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Old 01-04-2018, 08:01 AM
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In different ways this kind of thing has been done a already. There were Etopps which were mostly virtual and I also remember a company (maybe CardTarget) that was selling percentages of cards. (high value ones at that)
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Old 01-04-2018, 10:07 AM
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Quote:
Originally Posted by Leon View Post
In different ways this kind of thing has been done a already. There were Etopps which were mostly virtual and I also remember a company (maybe CardTarget) that was selling percentages of cards. (high value ones at that)
The other variation of course is form something similar to a real estate REIT where people invest a minimum of X thousand and you go out and buy a dozen or so great cards at the top end of the market and hold it collectively as an asset. Won't be kicking off any cash dividend though like other investment vehicles.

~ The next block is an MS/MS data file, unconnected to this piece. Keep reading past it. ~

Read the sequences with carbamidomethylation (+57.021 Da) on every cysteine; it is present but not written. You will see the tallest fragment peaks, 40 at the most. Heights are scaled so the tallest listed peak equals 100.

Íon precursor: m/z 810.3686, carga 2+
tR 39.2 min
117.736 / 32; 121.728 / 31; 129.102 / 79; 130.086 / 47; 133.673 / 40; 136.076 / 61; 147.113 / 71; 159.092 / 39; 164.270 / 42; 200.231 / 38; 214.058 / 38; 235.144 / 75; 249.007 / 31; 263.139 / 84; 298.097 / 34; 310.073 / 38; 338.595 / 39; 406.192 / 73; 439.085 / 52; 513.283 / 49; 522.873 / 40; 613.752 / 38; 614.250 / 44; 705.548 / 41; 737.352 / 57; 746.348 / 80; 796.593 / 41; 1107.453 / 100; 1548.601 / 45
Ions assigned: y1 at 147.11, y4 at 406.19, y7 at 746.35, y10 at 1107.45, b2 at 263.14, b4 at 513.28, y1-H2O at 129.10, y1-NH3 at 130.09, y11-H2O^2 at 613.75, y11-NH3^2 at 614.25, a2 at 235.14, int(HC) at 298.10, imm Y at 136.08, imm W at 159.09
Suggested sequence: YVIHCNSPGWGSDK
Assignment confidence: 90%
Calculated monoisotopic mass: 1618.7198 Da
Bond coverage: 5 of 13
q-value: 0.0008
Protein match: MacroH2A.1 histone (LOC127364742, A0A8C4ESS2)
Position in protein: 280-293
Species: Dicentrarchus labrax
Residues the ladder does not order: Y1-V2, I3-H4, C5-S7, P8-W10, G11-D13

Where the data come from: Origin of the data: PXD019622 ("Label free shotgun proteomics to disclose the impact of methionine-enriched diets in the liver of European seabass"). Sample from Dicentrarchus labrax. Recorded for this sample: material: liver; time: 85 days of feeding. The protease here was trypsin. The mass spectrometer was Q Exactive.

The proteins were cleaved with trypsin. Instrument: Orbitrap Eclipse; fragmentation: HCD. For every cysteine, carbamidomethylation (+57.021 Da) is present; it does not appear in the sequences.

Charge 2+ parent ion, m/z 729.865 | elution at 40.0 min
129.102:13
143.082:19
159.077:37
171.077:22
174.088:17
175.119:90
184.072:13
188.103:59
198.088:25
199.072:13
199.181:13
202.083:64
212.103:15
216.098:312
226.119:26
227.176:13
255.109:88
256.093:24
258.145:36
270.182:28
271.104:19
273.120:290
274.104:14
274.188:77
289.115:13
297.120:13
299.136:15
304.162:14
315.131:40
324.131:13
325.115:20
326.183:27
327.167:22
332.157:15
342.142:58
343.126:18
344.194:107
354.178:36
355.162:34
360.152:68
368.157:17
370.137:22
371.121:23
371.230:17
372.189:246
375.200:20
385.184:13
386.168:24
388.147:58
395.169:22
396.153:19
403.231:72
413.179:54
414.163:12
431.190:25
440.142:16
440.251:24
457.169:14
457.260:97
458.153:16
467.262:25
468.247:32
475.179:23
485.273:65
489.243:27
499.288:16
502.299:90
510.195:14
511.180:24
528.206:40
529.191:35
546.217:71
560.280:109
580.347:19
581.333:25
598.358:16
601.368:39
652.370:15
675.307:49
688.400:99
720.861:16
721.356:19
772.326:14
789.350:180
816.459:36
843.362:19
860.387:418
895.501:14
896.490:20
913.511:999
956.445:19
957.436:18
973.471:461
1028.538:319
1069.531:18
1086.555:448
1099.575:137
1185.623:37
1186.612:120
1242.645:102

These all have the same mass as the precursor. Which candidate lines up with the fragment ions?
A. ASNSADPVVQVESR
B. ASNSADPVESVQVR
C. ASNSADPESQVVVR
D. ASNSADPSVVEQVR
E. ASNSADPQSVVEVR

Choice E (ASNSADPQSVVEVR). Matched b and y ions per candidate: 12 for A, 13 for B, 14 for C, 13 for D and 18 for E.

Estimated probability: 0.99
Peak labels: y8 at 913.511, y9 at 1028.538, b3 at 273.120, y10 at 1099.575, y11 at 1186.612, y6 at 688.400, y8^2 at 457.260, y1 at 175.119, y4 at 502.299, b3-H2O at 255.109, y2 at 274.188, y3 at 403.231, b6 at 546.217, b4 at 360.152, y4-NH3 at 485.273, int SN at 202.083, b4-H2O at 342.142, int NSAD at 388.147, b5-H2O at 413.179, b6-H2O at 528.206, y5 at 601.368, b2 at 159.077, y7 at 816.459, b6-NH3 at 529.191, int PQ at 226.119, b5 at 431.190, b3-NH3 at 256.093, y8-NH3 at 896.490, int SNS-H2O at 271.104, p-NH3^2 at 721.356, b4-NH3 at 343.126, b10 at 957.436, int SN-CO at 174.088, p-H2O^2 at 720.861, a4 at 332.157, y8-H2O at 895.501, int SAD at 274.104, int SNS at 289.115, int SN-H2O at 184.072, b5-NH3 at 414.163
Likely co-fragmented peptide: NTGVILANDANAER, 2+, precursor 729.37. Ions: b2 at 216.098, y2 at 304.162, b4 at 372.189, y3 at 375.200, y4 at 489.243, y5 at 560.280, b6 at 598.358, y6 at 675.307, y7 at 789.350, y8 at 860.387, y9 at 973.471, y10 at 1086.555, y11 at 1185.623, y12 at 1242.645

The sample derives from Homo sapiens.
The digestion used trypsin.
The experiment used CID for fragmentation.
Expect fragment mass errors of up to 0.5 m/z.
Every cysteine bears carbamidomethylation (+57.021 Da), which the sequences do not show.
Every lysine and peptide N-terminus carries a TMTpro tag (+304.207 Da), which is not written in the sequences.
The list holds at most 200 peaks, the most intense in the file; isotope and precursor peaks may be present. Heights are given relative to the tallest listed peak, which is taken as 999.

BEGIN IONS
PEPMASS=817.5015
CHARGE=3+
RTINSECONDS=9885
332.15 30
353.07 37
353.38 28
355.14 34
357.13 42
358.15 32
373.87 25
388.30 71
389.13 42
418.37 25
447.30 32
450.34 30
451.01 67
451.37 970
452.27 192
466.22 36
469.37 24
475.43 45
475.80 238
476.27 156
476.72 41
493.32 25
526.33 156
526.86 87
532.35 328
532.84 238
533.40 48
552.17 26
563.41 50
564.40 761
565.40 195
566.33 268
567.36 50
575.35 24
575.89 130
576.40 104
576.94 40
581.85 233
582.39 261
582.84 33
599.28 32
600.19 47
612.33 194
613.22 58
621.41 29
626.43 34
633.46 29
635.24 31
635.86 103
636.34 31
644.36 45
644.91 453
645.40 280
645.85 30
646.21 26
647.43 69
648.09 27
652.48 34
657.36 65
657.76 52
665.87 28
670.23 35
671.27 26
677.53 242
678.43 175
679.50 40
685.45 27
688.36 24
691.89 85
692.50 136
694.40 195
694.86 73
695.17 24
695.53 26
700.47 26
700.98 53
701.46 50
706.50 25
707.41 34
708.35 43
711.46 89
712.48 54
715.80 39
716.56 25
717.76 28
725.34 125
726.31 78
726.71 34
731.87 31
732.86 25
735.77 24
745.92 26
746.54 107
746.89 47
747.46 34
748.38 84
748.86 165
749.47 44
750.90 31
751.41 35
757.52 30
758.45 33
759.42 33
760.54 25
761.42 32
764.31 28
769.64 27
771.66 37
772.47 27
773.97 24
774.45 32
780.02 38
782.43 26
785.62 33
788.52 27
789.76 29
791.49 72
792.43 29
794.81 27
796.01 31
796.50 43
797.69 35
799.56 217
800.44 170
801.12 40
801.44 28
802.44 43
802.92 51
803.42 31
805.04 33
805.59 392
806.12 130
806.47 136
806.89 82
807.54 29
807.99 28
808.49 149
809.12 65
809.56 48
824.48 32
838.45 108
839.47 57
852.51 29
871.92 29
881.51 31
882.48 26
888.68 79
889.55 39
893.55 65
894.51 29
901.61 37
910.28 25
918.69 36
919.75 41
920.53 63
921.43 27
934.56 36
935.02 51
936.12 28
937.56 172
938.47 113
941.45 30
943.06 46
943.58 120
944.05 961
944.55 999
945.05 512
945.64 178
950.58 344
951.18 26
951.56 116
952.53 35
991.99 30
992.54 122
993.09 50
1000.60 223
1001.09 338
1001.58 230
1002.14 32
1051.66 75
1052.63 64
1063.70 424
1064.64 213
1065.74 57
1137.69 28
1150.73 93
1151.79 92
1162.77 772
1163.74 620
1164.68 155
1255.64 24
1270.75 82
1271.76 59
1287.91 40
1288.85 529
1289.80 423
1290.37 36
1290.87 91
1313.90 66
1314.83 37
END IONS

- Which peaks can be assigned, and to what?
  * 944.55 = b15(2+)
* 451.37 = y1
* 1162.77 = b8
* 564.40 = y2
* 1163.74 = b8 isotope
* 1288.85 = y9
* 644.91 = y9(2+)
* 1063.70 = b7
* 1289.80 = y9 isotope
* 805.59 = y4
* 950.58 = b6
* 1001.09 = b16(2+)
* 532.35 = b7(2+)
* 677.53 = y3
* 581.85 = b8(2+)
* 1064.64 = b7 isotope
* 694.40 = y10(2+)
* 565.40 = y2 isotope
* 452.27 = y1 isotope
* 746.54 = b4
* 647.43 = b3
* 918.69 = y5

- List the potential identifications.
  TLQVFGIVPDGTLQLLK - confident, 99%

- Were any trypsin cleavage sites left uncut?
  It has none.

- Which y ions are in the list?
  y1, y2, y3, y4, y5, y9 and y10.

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Old 01-04-2018, 05:25 PM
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Not to be snarky, but here's an idea. You mention "ETF" a thousand times, but never once say what that is. Not everyone here works in the finance world. Give a little background.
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Old 01-04-2018, 05:47 PM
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Exchange Traded Fund which doesn't really fit the OP's idea, his is more of Limited Partnership, with each partner owing a piece of the pie, based on ownership % value of buy in(cards in this case).